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J Hypertens. 2002 Feb;20(2):187-93.

The risk of hypertension in men: direct and indirect effects of chronic smoking.

Author information

1
Centre de Recherche Clinique, Faculté de Médecine, Tours, France. halimi@med.univ-tours.fr

Abstract

OBJECTIVES:

To assess the risk of hypertension associated with smoking status.

DESIGN:

A population-based cross-sectional study in 12 417 men screened for a routine medical and biological check-up provided by their medical insurance at the 'Institut inter-Régional pour la Santé' (IRSA, Regional Institute for Health), a group of 10 medical centres in Western and Central France.

MAIN OUTCOME MEASURES:

The prevalence and the relative risk of hypertension associated with smoking status.

RESULTS:

Overall, the prevalence of hypertension was higher in former smokers than in never smokers (13.5 versus 8.8%, P < 0.001). The risk of hypertension was higher [odds ratio (OR) 1.31 (1.13-1.52), P < 0.001] in former smokers than in never smokers, independently of age and alcohol intake. Both current and former smokers were at risk for systolic hypertension, especially those subjects aged 60 years and above. The risk of hypertension was associated with the number of cigarettes smoked [OR per 10 cigarettes smoked daily: 1.13 (1.05-1.21), P < 0.001] and the duration of smoking cessation [OR 0.99 (0.98-1.00), P = 0.01]. When body mass index was entered into the model, the risk of hypertension in former smokers was no longer significant; however, current smokers remained at risk for systolic hypertension.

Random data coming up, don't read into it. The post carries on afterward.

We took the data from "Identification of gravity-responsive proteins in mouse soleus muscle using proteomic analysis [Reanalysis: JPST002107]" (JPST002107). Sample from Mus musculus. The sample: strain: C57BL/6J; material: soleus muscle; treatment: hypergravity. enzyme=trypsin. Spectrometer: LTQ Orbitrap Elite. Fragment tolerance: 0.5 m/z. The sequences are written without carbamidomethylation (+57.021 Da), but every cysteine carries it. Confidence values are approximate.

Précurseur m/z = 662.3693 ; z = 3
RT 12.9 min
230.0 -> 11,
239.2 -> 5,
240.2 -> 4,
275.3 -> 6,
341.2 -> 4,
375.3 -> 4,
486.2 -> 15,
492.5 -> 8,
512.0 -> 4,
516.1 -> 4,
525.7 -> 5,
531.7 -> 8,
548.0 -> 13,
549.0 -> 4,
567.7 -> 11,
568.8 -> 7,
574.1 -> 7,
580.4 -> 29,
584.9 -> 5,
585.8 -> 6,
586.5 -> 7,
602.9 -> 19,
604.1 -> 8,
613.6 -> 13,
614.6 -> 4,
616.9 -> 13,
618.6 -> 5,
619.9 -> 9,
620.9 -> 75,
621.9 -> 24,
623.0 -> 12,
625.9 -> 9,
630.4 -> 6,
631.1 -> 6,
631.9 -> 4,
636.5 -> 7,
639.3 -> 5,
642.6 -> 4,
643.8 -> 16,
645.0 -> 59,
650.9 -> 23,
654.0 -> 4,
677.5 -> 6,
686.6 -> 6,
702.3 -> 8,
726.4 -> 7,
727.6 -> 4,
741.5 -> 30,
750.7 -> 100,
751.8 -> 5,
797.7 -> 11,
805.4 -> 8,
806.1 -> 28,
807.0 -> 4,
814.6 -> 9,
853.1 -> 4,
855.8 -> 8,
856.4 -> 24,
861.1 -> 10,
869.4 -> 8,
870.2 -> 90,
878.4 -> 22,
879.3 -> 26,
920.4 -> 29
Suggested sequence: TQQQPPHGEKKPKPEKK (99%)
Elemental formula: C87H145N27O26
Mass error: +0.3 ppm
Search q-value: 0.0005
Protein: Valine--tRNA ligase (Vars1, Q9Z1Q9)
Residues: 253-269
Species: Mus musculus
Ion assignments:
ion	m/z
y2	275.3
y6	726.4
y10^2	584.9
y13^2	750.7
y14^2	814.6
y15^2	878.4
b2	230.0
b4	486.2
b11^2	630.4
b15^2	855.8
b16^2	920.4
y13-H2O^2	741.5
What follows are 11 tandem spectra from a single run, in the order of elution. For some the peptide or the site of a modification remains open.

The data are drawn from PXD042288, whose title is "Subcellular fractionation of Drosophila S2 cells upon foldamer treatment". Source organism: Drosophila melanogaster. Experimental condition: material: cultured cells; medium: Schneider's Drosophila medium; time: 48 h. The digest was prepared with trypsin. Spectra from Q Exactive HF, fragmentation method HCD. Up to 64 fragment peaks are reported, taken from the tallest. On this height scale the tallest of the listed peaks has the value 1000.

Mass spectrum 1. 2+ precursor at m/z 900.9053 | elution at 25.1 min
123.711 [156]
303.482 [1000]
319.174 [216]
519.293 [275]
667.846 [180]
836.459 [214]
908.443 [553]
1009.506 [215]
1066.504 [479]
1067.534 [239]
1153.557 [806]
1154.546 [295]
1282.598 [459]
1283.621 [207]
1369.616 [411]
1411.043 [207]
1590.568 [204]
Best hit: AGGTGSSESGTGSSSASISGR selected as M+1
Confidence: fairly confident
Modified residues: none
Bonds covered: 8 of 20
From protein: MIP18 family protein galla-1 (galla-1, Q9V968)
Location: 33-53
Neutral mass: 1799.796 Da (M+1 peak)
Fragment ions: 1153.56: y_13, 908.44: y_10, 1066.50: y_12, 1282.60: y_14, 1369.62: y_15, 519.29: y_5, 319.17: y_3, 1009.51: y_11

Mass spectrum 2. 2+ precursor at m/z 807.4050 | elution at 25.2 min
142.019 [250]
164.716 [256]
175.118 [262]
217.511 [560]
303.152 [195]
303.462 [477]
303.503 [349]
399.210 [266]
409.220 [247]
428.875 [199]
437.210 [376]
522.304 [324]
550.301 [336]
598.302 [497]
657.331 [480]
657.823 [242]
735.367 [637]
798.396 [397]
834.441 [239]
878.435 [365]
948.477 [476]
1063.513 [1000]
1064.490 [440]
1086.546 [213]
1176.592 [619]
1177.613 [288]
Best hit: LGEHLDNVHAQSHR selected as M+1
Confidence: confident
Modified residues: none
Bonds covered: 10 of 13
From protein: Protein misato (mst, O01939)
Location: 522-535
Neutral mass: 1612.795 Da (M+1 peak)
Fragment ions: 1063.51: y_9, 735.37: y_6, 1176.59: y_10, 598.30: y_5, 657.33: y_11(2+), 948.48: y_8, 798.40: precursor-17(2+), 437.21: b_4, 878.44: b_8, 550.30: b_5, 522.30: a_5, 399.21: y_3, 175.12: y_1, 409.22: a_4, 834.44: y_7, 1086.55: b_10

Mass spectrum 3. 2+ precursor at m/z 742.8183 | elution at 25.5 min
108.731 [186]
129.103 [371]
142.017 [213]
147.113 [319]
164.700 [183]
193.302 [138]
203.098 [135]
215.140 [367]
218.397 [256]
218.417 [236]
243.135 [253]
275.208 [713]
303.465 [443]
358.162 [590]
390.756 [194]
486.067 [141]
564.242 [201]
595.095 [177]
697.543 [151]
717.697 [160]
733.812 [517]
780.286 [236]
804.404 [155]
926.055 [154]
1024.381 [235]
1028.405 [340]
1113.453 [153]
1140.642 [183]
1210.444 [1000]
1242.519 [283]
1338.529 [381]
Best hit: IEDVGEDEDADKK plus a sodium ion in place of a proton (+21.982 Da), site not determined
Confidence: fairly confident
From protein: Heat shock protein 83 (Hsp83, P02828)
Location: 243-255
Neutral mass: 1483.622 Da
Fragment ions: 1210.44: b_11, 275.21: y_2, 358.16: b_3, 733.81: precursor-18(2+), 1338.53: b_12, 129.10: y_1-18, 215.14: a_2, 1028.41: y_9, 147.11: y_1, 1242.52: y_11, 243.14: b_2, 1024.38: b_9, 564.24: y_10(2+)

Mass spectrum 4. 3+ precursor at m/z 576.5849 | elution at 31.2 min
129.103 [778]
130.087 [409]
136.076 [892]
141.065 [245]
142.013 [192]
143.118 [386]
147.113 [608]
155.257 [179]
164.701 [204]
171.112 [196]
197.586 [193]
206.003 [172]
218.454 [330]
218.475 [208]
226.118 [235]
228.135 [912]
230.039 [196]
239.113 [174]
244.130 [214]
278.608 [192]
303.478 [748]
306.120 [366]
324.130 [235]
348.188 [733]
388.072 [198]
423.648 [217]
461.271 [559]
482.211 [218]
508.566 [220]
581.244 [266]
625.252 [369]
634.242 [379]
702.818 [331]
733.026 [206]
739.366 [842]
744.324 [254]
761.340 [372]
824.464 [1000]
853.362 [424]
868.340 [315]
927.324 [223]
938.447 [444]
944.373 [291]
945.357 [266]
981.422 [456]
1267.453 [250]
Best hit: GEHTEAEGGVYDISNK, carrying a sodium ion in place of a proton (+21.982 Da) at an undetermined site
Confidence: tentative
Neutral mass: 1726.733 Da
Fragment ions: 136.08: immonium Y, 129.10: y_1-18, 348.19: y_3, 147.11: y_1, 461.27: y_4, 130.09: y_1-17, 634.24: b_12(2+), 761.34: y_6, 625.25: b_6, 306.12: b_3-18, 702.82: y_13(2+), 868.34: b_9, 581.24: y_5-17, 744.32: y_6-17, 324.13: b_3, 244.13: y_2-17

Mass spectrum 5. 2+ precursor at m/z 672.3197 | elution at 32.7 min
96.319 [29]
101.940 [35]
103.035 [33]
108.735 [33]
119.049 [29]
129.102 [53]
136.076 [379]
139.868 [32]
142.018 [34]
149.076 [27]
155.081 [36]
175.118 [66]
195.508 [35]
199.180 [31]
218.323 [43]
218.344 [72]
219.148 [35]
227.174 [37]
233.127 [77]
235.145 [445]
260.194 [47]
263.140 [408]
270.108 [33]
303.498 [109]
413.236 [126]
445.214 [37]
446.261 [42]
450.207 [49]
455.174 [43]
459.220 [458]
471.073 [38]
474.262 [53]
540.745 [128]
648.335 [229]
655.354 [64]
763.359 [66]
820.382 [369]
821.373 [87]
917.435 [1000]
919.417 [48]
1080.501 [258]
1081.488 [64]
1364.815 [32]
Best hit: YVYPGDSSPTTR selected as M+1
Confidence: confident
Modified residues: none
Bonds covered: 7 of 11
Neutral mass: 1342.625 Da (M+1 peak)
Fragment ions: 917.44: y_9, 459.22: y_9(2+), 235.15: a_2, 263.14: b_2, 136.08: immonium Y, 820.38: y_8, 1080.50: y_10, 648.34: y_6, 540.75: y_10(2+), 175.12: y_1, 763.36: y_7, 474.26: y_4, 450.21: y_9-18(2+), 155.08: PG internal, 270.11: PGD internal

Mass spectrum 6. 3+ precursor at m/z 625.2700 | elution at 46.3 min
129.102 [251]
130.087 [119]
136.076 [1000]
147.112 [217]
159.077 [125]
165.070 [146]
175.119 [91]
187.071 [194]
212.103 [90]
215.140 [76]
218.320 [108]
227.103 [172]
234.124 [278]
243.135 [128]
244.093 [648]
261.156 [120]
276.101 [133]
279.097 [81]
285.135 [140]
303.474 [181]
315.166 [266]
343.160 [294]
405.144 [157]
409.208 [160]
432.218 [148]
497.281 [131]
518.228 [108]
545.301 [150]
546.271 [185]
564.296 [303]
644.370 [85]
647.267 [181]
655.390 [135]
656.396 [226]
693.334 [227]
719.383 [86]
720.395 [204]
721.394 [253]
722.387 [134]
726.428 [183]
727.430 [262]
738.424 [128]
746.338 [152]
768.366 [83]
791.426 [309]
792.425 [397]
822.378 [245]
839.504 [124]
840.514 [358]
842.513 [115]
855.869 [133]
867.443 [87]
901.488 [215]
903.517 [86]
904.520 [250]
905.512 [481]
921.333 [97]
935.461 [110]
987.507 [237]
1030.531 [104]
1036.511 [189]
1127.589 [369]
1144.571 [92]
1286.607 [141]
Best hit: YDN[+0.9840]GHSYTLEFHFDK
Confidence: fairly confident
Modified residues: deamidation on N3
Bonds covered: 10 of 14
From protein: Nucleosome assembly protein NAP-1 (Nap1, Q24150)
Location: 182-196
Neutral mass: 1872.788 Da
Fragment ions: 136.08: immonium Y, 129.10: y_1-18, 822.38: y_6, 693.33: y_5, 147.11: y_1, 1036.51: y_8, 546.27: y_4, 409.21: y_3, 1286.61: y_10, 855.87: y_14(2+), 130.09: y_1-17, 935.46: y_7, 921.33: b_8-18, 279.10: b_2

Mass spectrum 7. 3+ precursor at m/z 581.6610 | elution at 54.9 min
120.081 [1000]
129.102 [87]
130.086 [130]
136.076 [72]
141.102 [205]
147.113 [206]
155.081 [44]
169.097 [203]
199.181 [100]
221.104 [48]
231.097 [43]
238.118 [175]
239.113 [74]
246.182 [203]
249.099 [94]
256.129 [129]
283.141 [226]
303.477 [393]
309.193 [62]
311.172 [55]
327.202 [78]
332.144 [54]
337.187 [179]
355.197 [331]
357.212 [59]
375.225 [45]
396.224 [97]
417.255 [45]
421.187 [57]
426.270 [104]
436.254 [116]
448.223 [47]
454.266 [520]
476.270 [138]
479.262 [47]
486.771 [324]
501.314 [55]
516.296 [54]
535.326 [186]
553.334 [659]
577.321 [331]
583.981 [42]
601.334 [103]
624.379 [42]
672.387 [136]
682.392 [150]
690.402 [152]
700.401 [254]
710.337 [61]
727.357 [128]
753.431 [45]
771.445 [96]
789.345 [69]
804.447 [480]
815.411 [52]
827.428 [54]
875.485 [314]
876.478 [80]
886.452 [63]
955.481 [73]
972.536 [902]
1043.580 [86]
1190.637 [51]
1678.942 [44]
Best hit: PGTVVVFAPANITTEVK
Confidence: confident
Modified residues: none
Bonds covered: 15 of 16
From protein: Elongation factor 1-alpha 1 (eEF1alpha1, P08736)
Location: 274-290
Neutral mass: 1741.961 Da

CONCLUSIONS:

Former smokers are at risk for hypertension, probably because of the higher prevalence of overweight and obese subjects in this group. Current smokers are also at risk for systolic hypertension, especially in those subjects aged 60 years or older. However, this risk is independent of body mass index.

[Indexed for MEDLINE]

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